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Issued on behalf of National Records of Scotland.
One of only two surviving documents with a personal link to William Wallace is going on display at National Records of Scotland (NRS) on 29 September for Edinburgh Doors Open Day.
The event offers a chance to see the 700-year-old parchment letter, last displayed in 2014, which can only be shown rarely and under controlled conditions.
Explaining the letter's significance, NRS archivist Dr Tristram Clarke said:
"Written in November 1300, the document offers a tantalising glimpse into a mysterious period of Wallace's career. King Philip IV of France wrote to his agents in Rome, commanding them to ask Pope Boniface VIII to view William Wallace favourably.
"The letter proves Wallace played a role in the turbulent politics of medieval Europe, when the Pope was trying to encourage peace between England and France, and to challenge England's claim to control Scotland."
Wallace was eventually betrayed, captured by the English and executed in London in 1305. King Philip's letter was discovered in the Tower of London in the 1830s. In 2011 a panel of expert historians and archivists concluded it was likely to have been in Wallace's possession when he was captured. It is currently on loan to the National Records of Scotland from The National Archives in London.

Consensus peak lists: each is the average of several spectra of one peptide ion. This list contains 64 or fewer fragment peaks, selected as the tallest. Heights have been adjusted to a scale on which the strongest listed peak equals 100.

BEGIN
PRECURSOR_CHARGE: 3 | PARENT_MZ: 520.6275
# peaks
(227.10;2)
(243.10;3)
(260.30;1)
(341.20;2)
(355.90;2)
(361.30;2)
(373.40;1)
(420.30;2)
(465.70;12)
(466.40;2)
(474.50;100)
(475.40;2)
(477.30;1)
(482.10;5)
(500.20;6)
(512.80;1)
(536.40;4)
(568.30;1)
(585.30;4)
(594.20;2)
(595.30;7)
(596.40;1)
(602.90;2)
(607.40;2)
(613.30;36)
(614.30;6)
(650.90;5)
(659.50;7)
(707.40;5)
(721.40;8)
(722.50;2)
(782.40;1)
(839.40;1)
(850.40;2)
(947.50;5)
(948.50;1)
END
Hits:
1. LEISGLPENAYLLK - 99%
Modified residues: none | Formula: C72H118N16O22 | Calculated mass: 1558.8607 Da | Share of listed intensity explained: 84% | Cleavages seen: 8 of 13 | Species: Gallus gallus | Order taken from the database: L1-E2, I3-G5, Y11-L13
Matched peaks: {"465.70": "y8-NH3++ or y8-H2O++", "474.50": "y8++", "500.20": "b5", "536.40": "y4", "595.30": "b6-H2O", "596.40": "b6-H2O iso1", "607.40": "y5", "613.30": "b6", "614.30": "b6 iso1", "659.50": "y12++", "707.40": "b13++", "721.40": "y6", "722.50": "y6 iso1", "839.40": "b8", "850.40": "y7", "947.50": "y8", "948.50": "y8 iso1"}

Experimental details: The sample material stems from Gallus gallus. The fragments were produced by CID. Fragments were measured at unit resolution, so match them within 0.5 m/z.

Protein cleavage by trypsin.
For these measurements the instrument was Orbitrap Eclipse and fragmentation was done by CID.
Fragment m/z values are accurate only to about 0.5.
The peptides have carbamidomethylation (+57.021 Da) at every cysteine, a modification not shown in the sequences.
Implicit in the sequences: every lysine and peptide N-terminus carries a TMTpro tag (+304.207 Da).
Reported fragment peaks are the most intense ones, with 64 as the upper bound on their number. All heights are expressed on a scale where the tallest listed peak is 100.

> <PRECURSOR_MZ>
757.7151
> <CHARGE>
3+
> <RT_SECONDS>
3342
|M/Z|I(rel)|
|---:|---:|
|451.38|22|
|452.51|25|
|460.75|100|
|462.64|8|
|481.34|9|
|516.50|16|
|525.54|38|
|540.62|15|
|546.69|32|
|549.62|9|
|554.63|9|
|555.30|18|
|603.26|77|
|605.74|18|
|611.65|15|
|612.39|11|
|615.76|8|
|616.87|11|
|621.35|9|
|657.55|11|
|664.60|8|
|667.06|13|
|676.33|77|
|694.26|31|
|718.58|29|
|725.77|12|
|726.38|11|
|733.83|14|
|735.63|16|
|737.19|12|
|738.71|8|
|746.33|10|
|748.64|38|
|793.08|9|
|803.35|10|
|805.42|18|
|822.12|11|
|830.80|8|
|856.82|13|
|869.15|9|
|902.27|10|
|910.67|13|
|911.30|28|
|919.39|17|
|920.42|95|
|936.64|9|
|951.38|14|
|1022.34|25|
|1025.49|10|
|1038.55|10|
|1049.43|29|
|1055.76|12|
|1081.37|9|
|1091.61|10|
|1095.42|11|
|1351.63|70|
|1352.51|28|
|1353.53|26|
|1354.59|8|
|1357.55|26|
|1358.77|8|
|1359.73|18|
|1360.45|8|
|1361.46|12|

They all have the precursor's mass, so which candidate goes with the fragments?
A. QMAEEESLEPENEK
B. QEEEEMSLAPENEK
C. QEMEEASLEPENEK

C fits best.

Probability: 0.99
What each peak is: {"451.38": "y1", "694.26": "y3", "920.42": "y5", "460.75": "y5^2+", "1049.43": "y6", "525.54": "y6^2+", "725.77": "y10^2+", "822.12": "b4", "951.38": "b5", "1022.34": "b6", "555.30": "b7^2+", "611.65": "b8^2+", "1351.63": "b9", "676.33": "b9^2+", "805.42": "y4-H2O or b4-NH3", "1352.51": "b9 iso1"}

Wallace inspired campaigners for women's suffrage and Doors Open Day also provides a final chance to learn about their story and to see an amazing selection of original records in our exhibition 'Malicious Mischief? Women's Suffrage in Scotland'.
There will also be a display of documents for young visitors to mark the Year of Young People, with opportunities to meet and chat to archivists, conservators and statisticians, and guided tours of General Register House and New Register House. Places must be booked.
Visitors to New Register House will have the chance to view this fascinating document between 10am and 4pm.